"I'm on good terms with all the family, but I'm closest with Kris, Kim, Kylie and Kendall," says the 23-year-old beauty entrepreneur.
Keeping up with the new besties in the Kardashian-Jenner entertainment complex can be a full-time job.
But even in their social media panopticon, Sophia Hutchins stands apart, and not just because of her ice goddess looks and self-promotional savvy. Sometime in 2017, tabloid stories began linking Hutchins to Caitlyn Jenner, first as "friends" and "gal pals" who shopped and vacationed together.
Before long, the tabloids said that the two were romantically involved, and often pointed out their age difference: Jenner, who is 70, was apparently dating someone younger than her 24-year-old daughter, Kendall. (Hutchins is 23.) Some reports went so far as to say they were engaged.
"Who is Caitlyn Jenner's fiancée Sophia Hutchins?" read a headline in The Daily Mirror in 2018.
Hutchins has not exactly hurried to dispel those rumours. She has posted selfies on Instagram from what looks like Jenner's bed, with the caption "home sweet home." Another time, she created an Instagram Story and took questions from followers; when one asked, "Are you in a relationship?" she replied coyly, "Oh yes!" without naming anyone.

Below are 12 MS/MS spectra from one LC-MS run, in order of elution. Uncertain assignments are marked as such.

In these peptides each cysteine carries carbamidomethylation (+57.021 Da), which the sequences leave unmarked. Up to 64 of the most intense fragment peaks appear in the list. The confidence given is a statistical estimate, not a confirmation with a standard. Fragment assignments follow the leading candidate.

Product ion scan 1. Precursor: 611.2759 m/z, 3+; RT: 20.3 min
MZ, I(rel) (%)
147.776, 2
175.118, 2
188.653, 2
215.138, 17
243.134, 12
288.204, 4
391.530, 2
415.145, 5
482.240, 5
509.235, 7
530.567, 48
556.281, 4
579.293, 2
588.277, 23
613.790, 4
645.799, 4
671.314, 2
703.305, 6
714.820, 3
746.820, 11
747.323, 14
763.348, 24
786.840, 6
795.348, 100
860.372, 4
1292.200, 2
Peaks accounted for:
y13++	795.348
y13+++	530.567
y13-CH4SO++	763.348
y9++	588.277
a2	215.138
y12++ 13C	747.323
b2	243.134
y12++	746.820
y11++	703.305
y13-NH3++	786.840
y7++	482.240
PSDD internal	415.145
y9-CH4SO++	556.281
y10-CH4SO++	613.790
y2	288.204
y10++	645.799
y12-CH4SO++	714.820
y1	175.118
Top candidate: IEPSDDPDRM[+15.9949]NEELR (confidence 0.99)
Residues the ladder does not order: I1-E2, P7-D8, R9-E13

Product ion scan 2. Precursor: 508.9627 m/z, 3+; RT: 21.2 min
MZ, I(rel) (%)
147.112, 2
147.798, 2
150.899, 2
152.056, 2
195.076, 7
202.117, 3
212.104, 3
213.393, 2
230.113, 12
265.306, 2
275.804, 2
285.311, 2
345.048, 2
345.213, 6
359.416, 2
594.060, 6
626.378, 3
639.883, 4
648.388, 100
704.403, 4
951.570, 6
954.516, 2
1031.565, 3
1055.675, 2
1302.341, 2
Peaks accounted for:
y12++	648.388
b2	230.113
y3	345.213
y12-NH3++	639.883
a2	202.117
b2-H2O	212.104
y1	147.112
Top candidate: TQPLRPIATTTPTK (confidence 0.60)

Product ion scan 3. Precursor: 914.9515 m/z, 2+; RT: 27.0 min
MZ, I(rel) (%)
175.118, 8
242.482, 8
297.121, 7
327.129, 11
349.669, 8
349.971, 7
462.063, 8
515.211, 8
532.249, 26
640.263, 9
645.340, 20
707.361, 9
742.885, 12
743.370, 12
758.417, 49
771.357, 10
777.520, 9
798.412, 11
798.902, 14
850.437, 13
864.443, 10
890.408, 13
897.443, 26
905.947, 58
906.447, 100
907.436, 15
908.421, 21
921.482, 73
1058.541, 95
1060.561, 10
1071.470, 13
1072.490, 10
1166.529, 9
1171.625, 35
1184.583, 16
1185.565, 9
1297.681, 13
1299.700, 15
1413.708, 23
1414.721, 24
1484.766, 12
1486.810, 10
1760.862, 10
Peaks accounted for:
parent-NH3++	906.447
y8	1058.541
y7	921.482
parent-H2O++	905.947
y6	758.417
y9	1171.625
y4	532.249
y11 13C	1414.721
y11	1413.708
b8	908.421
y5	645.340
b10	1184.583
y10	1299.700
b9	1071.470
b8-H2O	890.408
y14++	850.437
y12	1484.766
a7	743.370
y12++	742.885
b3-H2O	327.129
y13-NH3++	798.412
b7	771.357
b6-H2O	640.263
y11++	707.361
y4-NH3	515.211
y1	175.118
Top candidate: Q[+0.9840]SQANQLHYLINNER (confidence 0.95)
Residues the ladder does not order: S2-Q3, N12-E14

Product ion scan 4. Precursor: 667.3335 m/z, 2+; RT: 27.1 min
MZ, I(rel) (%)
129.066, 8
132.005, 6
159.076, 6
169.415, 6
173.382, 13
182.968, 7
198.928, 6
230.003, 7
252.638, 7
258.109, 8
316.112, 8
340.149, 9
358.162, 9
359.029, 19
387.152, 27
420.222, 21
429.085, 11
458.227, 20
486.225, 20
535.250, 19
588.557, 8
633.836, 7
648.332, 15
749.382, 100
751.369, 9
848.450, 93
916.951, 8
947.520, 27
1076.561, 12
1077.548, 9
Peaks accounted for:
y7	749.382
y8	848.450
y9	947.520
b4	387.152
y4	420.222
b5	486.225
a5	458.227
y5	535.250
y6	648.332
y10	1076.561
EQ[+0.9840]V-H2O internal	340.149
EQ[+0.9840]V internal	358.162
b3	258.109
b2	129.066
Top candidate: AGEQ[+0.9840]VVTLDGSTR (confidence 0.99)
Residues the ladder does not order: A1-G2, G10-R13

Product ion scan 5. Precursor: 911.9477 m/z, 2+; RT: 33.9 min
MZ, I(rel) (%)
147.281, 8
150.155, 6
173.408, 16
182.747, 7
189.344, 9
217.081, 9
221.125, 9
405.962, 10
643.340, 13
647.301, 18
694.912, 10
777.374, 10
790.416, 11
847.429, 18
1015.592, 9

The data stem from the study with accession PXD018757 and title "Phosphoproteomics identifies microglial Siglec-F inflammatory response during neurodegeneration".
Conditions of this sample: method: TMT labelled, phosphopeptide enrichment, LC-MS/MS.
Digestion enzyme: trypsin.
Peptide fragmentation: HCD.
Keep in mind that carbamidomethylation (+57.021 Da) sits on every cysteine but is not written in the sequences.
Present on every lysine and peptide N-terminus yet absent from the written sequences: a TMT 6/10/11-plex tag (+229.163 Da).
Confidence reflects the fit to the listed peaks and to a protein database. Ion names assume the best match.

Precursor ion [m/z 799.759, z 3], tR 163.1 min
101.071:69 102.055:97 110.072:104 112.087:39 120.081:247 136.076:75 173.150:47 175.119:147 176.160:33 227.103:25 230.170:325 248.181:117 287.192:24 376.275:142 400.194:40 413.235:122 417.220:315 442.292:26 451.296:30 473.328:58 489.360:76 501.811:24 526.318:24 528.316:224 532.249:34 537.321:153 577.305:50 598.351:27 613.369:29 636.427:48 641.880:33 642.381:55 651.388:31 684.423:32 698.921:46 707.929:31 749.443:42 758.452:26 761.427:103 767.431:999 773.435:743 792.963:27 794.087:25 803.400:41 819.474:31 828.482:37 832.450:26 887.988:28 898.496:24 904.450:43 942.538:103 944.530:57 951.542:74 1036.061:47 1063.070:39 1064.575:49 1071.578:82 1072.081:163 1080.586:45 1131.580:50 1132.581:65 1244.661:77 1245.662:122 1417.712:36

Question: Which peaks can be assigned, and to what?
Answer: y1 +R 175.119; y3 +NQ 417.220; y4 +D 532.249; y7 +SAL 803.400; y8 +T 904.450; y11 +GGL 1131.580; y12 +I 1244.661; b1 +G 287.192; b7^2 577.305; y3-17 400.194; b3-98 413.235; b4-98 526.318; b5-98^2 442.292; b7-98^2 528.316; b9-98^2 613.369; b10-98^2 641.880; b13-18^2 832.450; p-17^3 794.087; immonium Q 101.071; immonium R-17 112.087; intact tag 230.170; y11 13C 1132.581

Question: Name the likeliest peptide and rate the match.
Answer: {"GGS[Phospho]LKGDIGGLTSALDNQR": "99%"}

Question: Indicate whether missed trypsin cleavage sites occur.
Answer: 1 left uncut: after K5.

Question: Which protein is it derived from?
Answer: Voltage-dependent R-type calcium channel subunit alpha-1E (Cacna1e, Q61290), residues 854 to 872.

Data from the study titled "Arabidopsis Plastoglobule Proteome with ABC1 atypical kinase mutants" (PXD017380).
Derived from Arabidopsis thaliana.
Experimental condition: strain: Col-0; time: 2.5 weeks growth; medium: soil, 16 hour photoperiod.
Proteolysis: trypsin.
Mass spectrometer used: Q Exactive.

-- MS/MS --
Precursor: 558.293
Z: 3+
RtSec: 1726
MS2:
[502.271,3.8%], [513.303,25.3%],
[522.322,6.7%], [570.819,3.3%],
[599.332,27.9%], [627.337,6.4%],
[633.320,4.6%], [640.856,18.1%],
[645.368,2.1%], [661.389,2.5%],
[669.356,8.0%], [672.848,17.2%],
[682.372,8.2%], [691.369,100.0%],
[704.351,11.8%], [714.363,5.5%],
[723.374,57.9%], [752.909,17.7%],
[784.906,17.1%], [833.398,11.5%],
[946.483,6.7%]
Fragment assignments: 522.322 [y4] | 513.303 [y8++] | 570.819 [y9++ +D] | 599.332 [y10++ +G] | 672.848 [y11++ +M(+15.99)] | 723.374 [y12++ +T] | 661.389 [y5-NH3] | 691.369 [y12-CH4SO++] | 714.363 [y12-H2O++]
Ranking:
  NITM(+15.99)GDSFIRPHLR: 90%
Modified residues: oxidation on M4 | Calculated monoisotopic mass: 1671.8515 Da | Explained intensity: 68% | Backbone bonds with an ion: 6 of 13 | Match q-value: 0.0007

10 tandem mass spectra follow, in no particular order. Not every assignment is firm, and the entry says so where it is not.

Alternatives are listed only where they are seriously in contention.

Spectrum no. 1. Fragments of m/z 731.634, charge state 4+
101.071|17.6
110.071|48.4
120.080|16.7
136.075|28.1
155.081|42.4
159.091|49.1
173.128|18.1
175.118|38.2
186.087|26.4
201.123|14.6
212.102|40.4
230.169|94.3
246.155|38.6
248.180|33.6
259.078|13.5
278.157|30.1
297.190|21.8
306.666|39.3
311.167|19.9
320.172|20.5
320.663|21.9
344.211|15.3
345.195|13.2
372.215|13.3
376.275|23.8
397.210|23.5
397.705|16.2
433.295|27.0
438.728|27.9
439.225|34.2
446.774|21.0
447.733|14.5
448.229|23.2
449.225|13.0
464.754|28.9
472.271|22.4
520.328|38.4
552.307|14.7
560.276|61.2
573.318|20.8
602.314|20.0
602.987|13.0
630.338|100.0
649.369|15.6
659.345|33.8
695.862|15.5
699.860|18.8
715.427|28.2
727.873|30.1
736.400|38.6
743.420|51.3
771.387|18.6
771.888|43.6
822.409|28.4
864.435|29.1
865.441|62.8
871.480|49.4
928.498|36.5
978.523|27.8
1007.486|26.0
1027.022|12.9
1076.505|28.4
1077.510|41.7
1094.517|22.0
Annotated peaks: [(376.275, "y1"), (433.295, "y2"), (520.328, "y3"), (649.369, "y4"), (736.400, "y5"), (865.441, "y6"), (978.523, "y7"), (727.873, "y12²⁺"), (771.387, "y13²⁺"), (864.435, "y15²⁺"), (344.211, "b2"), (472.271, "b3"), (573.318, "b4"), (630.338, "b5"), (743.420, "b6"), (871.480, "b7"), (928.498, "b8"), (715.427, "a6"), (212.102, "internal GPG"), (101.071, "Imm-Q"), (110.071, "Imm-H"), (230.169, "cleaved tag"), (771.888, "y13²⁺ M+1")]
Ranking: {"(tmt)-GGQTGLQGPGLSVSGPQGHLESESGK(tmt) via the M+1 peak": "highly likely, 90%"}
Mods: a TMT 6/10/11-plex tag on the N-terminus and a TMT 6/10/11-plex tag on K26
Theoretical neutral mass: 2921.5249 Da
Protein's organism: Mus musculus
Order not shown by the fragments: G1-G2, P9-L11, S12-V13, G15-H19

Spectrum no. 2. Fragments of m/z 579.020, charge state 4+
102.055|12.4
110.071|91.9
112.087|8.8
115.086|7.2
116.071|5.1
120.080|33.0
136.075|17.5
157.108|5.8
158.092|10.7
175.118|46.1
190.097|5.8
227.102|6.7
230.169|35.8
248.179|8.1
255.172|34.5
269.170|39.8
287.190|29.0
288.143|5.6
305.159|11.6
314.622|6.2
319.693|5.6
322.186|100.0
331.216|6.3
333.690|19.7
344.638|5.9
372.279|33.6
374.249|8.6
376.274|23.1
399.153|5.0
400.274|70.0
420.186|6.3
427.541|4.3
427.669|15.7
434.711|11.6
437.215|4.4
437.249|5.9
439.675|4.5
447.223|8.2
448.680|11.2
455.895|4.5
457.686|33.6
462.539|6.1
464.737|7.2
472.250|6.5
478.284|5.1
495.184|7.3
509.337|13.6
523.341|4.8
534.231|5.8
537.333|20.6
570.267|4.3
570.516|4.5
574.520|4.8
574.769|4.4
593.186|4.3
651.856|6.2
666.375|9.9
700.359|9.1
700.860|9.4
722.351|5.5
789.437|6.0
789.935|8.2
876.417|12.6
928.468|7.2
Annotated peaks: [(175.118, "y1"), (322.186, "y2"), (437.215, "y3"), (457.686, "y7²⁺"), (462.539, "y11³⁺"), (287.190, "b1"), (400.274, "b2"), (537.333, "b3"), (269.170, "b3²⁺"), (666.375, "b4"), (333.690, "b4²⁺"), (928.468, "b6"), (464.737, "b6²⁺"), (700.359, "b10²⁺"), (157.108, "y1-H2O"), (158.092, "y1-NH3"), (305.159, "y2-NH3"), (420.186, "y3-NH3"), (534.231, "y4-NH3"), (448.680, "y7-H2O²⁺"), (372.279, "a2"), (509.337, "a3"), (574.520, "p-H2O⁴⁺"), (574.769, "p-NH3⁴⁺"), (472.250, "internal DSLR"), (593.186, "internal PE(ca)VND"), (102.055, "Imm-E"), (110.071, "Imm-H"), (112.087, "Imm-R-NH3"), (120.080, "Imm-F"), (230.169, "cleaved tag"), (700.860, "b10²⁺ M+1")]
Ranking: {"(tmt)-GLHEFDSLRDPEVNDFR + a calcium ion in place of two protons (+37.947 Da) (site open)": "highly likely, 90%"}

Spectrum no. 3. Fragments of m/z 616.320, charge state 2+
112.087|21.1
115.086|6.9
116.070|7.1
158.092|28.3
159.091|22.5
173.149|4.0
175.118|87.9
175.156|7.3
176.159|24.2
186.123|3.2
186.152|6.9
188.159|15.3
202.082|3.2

But Hutchins, chief executive of a startup beauty brand, has never commented directly on their relationship, until now.
On a Monday afternoon in October, Hutchins was sipping green tea in the lobby of the Mercer hotel in the SoHo neighbourhood of Manhattan. Dressed in a black Alice + Olivia turtleneck, she had straight blonde hair that framed her slate-blue eyes and gravity-defying cheekbones. She bore an uncanny resemblance to Ivanka Trump.
Hutchins grinned at the comparison to the first daughter. "I'll take it," she said, adding that she is not a registered Republican. "I think Ivanka is gorgeous."
Seated with perfect posture, Hutchins expressed emotion sparingly and came across as analytical and preternaturally poised. She was keen to discuss her beauty product, Lumasol, a sunscreen mist she plans to release next year. We would get to that.
But first: Are she and Caitlyn Jenner really a couple?
Hutchins folded her hands on the table, set her blue eyes to stun and said in a matter-of-fact manner, "We were never romantically involved."
So why have the tabloid reports persisted? "Because we weren't addressing it," she said. "I don't feel a need to address my sex life, quite frankly, unless I want to."